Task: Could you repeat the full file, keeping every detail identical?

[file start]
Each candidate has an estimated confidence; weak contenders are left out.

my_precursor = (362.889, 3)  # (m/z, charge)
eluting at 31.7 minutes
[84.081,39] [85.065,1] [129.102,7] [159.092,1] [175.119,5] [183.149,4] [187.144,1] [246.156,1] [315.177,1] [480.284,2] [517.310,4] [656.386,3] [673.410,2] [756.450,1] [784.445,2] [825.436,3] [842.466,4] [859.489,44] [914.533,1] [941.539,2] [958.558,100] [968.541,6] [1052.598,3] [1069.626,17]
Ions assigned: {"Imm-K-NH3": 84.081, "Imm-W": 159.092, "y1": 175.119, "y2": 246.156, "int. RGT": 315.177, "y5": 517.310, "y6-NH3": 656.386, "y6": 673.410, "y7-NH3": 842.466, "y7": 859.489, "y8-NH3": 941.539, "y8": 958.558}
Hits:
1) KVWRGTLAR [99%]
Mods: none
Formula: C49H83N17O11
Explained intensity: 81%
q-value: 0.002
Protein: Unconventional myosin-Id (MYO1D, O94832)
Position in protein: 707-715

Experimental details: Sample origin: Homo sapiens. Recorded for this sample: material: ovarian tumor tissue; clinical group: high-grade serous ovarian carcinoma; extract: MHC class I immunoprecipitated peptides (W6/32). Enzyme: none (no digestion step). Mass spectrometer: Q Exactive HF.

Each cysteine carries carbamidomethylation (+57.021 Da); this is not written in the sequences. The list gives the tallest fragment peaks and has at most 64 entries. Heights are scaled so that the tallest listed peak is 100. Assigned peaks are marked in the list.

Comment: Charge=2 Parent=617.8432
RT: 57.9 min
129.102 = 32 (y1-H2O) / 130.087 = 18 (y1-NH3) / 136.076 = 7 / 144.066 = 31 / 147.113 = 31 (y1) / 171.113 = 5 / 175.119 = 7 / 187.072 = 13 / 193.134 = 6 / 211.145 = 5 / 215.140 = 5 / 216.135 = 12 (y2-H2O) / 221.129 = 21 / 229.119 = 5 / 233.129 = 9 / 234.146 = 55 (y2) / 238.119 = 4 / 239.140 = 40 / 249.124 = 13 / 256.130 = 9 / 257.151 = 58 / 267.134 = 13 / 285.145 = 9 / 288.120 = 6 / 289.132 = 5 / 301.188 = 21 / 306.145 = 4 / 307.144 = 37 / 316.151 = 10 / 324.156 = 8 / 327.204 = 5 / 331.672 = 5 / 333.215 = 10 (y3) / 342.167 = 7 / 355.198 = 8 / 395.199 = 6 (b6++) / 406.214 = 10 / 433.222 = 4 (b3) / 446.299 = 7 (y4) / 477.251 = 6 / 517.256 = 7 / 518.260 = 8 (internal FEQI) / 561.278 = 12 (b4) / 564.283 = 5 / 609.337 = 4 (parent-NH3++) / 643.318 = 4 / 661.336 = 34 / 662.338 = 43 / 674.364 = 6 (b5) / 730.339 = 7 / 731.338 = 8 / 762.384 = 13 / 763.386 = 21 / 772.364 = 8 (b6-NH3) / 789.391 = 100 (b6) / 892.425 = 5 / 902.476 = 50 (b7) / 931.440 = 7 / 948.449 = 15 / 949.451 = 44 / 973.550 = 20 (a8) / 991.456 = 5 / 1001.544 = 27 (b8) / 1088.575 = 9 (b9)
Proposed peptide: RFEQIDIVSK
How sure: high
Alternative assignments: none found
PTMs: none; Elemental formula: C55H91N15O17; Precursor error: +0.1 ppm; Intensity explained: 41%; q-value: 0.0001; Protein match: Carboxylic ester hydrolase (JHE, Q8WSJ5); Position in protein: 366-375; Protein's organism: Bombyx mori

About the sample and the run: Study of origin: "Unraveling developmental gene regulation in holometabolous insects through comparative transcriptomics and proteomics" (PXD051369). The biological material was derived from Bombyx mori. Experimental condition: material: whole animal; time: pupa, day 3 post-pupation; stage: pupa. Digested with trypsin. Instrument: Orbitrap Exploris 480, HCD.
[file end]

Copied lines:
Each candidate has an estimated confidence; weak contenders are left out.

my_precursor = (362.889, 3)  # (m/z, charge)
eluting at 31.7 minutes
[84.081,39] [85.065,1] [129.102,7] [159.092,1] [175.119,5] [183.149,4] [187.144,1] [246.156,1] [315.177,1] [480.284,2] [517.310,4] [656.386,3] [673.410,2] [756.450,1] [784.445,2] [825.436,3] [842.466,4] [859.489,44] [914.533,1] [941.539,2] [958.558,100] [968.541,6] [1052.598,3] [1069.626,17]
Ions assigned: {"Imm-K-NH3": 84.081, "Imm-W": 159.092, "y1": 175.119, "y2": 246.156, "int. RGT": 315.177, "y5": 517.310, "y6-NH3": 656.386, "y6": 673.410, "y7-NH3": 842.466, "y7": 859.489, "y8-NH3": 941.539, "y8": 958.558}
Hits:
1) KVWRGTLAR [99%]
Mods: none
Formula: C49H83N17O11
Explained intensity: 81%
q-value: 0.002
Protein: Unconventional myosin-Id (MYO1D, O94832)
Position in protein: 707-715

Experimental details: Sample origin: Homo sapiens. Recorded for this sample: material: ovarian tumor tissue; clinical group: high-grade serous ovarian carcinoma; extract: MHC class I immunoprecipitated peptides (W6/32). Enzyme: none (no digestion step). Mass spectrometer: Q Exactive HF.

Each cysteine carries carbamidomethylation (+57.021 Da); this is not written in the sequences. The list gives the tallest fragment peaks and has at most 64 entries. Heights are scaled so that the tallest listed peak is 100. Assigned peaks are marked in the list.

Comment: Charge=2 Parent=617.8432
RT: 57.9 min
129.102 = 32 (y1-H2O) / 130.087 = 18 (y1-NH3) / 136.076 = 7 / 144.066 = 31 / 147.113 = 31 (y1) / 171.113 = 5 / 175.119 = 7 / 187.072 = 13 / 193.134 = 6 / 211.145 = 5 / 215.140 = 5 / 216.135 = 12 (y2-H2O) / 221.129 = 21 / 229.119 = 5 / 233.129 = 9 / 234.146 = 55 (y2) / 238.119 = 4 / 239.140 = 40 / 249.124 = 13 / 256.130 = 9 / 257.151 = 58 / 267.134 = 13 / 285.145 = 9 / 288.120 = 6 / 289.132 = 5 / 301.188 = 21 / 306.145 = 4 / 307.144 = 37 / 316.151 = 10 / 324.156 = 8 / 327.204 = 5 / 331.672 = 5 / 333.215 = 10 (y3) / 342.167 = 7 / 355.198 = 8 / 395.199 = 6 (b6++) / 406.214 = 10 / 433.222 = 4 (b3) / 446.299 = 7 (y4) / 477.251 = 6 / 517.256 = 7 / 518.260 = 8 (internal FEQI) / 561.278 = 12 (b4) / 564.283 = 5 / 609.337 = 4 (parent-NH3++) / 643.318 = 4 / 661.336 = 34 / 662.338 = 43 / 674.364 = 6 (b5) / 730.339 = 7 / 731.338 = 8 / 762.384 = 13 / 763.386 = 21 / 772.364 = 8 (b6-NH3) / 789.391 = 100 (b6) / 892.425 = 5 / 902.476 = 50 (b7) / 931.440 = 7 / 948.449 = 15 / 949.451 = 44 / 973.550 = 20 (a8) / 991.456 = 5 / 1001.544 = 27 (b8) / 1088.575 = 9 (b9)
Proposed peptide: RFEQIDIVSK
How sure: high
Alternative assignments: none found
PTMs: none; Elemental formula: C55H91N15O17; Precursor error: +0.1 ppm; Intensity explained: 41%; q-value: 0.0001; Protein match: Carboxylic ester hydrolase (JHE, Q8WSJ5); Position in protein: 366-375; Protein's organism: Bombyx mori

About the sample and the run: Study of origin: "Unraveling developmental gene regulation in holometabolous insects through comparative transcriptomics and proteomics" (PXD051369). The biological material was derived from Bombyx mori. Experimental condition: material: whole animal; time: pupa, day 3 post-pupation; stage: pupa. Digested with trypsin. Instrument: Orbitrap Exploris 480, HCD.